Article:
Working in the same space allows for disagreements to flourish, arguments to proceed uncorrected, and teams to grow together. While arguments and disagreements may seem, at first, a negative experience for a team to go through, make no mistake; the strongest bonds are forged in the hottest fires. Working in a confined space with other people make these conversations natural and allows your team to build mutual trust. This trust is vital for the success of any team, and necessary for a team to move quickly. We'll talk more about trust later.

Rule #3

The number of people having any connection with the project must be restricted in an almost vicious manner. Use a small number of good people (10% to 25% compared to the so-called normal systems).

No one feels responsible or impactful on a team of 1000 people. To move quickly, each person on the team needs to feel ownership. Ownership breeds passion and responsibility that can crank performance up to 10. This is also one of the reasons that side projects are so important. A smaller team will naturally hold more responsibility and feel a greater impact on the work they do.

Rule #4

A very simple drawing and drawing release system with great flexibility for making changes must be provided.

"Move fast and break things" is one of my mottos. Not that breaking things is good, but breaking things highlights weaknesses in our processes. Once a weakness is identified, it can be strengthened, resulting in a very strong and resilient process over time.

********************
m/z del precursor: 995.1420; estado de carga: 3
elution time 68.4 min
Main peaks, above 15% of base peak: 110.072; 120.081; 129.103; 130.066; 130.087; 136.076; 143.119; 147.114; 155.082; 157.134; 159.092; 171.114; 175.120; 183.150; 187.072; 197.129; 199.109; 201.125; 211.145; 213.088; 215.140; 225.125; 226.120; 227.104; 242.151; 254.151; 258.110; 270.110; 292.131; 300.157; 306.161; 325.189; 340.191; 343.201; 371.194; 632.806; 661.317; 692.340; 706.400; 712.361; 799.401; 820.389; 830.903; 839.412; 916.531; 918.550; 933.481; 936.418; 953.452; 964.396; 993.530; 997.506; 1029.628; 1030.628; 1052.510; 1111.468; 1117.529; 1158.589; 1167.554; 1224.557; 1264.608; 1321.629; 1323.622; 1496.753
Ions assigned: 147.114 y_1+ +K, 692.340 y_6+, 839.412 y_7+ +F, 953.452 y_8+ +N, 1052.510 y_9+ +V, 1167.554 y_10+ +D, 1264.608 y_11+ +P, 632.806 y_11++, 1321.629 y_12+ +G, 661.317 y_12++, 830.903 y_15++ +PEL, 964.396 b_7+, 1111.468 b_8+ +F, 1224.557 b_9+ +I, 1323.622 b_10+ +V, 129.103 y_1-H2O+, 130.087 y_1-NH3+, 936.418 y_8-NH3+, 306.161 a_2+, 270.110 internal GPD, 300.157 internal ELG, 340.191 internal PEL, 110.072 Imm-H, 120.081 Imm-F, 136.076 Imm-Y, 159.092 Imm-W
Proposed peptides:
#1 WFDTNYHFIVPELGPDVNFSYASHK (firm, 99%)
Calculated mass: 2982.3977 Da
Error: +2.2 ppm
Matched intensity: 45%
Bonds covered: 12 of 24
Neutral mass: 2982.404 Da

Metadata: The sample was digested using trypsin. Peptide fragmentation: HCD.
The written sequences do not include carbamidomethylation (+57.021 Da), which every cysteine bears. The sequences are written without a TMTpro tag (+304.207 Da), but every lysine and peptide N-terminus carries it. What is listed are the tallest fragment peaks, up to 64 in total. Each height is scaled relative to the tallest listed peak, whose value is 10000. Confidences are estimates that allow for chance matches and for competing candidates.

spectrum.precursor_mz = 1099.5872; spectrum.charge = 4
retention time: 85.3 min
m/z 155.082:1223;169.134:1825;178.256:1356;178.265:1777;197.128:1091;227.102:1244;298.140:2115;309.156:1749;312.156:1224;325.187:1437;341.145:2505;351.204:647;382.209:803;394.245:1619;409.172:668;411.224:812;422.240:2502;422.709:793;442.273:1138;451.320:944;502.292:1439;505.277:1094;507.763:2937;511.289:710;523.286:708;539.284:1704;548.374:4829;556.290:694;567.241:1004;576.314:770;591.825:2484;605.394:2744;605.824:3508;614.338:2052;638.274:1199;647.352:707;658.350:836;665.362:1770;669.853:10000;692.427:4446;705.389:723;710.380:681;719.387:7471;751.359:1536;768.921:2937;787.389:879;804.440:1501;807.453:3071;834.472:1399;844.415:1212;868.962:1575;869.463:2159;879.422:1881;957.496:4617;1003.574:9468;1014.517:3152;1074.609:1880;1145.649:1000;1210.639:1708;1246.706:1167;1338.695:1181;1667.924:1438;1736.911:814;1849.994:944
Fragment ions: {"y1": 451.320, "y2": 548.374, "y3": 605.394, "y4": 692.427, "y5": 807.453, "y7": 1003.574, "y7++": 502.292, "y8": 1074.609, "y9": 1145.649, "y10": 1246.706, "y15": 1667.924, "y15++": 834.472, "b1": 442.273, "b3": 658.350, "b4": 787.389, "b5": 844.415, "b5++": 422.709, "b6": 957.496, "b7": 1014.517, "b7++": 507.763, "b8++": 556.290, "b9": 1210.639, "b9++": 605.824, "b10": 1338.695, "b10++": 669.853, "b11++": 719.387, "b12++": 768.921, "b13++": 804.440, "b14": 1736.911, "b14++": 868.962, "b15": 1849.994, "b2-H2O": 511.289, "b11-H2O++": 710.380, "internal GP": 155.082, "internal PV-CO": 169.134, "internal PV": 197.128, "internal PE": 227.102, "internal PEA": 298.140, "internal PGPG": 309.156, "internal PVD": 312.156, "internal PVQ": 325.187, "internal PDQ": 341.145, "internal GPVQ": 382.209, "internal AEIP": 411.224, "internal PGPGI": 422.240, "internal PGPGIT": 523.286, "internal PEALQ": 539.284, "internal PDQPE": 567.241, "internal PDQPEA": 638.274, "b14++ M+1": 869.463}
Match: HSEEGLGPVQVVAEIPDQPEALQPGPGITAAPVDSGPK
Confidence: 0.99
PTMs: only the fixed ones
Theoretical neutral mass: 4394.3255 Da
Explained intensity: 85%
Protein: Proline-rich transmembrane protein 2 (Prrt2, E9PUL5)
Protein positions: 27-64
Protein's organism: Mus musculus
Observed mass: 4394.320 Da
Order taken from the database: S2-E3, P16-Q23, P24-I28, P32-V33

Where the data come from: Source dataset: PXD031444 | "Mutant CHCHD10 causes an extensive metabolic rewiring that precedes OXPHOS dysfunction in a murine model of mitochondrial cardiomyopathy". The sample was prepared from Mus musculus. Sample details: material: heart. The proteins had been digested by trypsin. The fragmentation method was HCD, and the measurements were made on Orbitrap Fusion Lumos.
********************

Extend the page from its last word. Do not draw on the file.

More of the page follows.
In this same vein, this rule tells us to make changes fast and often, and adopt tools that support that. The tools we use should help us more than they hurt us, and if we want to move quickly, our tools need to be flexible enough to support that. If you have tools or processes that are cumbersome, get rid of them in favor of smaller, lighter weight tools. Changing your processes becomes much easier with a smaller team (see Rule #3).

Rule #5

There must be a minimum number of reports required, but important work must be recorded thoroughly.

Keep reporting and analytics to a minimum. It takes time away from people being creative and often offers little value. A small, close knit team that trusts each other can replace reporting in most cases. BUT, keep a detailed log of changes, decisions, and thought processes.

One of my favorite policies in a team is the "Hit-By-A-Bus" policy. This policy says that the team or business needs to be able to continue even if an important person gets hit by a bus. What this means for our reporting and logging is that important domain knowledge needs to be well documented instead of living in one persons head. This policy not only protects us from untimely bus collisions, but also means that important knowledge is freely available to other members of the team.